How women didn’t let start-ups become the monopoly of men

The present era is witnessing a stir in the world of emerging start-ups. They are envisaged to be the hallmarks of a stable economy and a developed nation. Women have come up as the torchbearers of brewing prosperity in the nation. They have come a long way since their voices and efforts were suppressed because they were the ones who existed just for raising a family.

Women these days think of a business enterprise, initiate it, organise it and combine the factors of production, operate the enterprise, undertake risks and handle economic uncertainties involved in running it. They have proved that entrepreneurship is not a prerogative of only men and that nothing can deter them from achieving their dreams.

Many female-owned businesses continue to be home-based operations. The women entrepreneurs are said to encompass approximately one-third entrepreneurs worldwide. This is a phenomenal success to their credit.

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In a patriarchal society, it is a hard task to build up an identity for women. But nevertheless, there are women who have set examples for others. Their firm determination, dedication, zeal, passion, work ethics and an unrelenting desire to succeed are some of the qualities which show that they have an insurmountable spirit for the unstoppable journey they have embarked upon. The way women have carved a niche for themselves is exemplary as well as worth praising.



The literate women have put their education to use in implementing several ideas in the form of start-ups and bringing their leadership qualities and applying them judiciously in the pre-existing firms.

Some of the sectors where women entrepreneurs have left their mark are:

• Eco-friendly/ Bio-friendly sectors
• IT sector
• Event Management
• Lifestyle Sector
• Beauty and Cosmetics
• Healthcare
• Travel and Tourism Sector
• Food and Beverages
• Telecommunications
• Financing
• Plastic manufacturing
• Local and International Trading
• Property and Estate

Lata Manohar’s boutique called ‘Vishuddhi’, situated at Anna Nagar, Chennai, is truly unique. It does not flaunt arrays of salwars and readymade suits in its racks. What strikes one after entering ‘Vishuddhi’ is the simplicity, charm and warmth of Lata. She had always wanted to be an entrepreneur and her desire was fulfilled with the help of her father to whom she is grateful.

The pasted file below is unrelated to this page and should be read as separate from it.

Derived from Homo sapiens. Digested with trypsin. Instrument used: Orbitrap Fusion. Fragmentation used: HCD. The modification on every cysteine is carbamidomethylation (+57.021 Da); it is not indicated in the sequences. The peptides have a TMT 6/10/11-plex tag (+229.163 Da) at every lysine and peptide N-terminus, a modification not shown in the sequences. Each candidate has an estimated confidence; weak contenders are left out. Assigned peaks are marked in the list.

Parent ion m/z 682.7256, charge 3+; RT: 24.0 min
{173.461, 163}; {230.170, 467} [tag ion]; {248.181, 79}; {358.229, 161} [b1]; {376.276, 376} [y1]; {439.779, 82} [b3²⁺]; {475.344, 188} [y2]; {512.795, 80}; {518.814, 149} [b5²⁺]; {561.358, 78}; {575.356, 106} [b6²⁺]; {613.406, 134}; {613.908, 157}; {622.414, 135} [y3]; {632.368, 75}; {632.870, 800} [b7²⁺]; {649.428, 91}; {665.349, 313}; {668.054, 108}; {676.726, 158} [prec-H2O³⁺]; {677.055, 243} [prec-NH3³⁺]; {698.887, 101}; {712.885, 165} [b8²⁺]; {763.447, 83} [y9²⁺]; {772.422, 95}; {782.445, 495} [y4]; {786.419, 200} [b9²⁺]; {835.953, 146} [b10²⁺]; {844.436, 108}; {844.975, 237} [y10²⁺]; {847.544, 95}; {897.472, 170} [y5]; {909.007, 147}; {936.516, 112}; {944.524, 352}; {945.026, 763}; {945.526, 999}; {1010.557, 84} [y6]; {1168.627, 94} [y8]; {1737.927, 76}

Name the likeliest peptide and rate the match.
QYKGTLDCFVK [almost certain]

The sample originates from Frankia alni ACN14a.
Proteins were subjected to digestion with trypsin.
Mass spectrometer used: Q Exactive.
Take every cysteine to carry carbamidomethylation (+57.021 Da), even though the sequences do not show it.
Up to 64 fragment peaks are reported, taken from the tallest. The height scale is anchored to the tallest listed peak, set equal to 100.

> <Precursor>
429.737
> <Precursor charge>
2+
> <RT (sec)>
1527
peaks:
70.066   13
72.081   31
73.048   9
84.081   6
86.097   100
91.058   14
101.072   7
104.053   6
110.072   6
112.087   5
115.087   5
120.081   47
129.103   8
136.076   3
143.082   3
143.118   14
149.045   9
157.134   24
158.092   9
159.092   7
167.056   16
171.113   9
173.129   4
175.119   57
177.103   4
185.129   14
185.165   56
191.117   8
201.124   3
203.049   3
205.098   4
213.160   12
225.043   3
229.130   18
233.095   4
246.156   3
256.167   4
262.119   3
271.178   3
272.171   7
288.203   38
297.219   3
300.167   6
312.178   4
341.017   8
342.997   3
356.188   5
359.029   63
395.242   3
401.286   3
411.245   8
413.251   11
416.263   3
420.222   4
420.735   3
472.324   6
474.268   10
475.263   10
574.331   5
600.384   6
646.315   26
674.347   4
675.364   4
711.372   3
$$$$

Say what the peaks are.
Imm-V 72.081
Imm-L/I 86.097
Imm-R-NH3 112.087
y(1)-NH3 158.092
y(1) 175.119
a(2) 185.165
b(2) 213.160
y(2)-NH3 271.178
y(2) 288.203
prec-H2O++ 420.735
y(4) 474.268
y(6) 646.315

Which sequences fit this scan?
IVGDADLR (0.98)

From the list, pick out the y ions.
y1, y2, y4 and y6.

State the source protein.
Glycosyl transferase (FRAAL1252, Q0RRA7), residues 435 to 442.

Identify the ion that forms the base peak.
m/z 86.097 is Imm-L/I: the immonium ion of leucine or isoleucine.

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‘Coffee, Books and More’ is a venture of Revathi Krishna. It is a place where one can relax, unwind and let go. It’s a book lover’s paradise with hundreds of books lining the shelves. It also has an exclusive coffee shop with an abundance of books to choose from, and a place to listen to soft music, which is calming and soothing to the ears. Revathi aspires to promote women entrepreneurs and women writers who are inclined to make a career out of freelancing.



The story of Patricia Narayan, the winner of the Ficci Woman Entrepreneur of the Year award in 2010, is amazing. She started her career 30 years ago as an entrepreneur, selling eateries from a mobile cart on the Marina beach amidst all odds – battling a failed marriage, coping with her husband, a drug addict and taking care of two kids. Today, she has overcome the hurdles and owns a chain of restaurants.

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Umang Shridhar, the founder of KhaDigi, is revolutionising the fashion industry. This young women entrepreneur weaves the best of all for both men and women. Her collection has a touch of Indian craftsmanship and sheer simplicity. She aims at popularising the handspun khadi fabric by imbibing modern digital prints on it. Recently, KhaDigi launched its spring-summer collection in Bhopal.

The Significance Of Women In India’s Entrepreneurial Sector

• Indian industry’s think-tank gets bigger.
• New opportunities are created.
• More employment opportunities are generated.
• Per-capita income increases.
• Indians enjoy a better standard of living.
• Education and awareness become common.
• Future becomes brighter for the next generation.
• Women gain a better understanding of managing family and business concurrently.
• Indian women achieve a sense of self-realisation and self-fulfillment.
• Women gain better ability to take risks and business decisions.
• Women become more confident.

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Despite being instrumental in raising and improving the socio-economic status of the society, the work of women entrepreneurs is always disregarded. They are ‘misfits’ in the world of entrepreneurs. They have to face gender bias at the workplace. A woman is always thought to be weak, fragile, timid and meek – someone who cannot handle the work pressure and will give in during times of crisis.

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However, to the dismay and bewilderment of males, their opinions were proved to be misconceptions by the women entrepreneurs. They have worked hard with utmost patience and diligence to create a place of their own. And eventually, men have ceased to consider the women low. In fact, now they are taking a step forward to help women entrepreneurship flourish, as the realisation has dawned upon them that the complete development of a nation, as well as society, is possible only when both men and women work together.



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Author: OOS Team

Explaining bits and bytes of startups and entrepreneurship.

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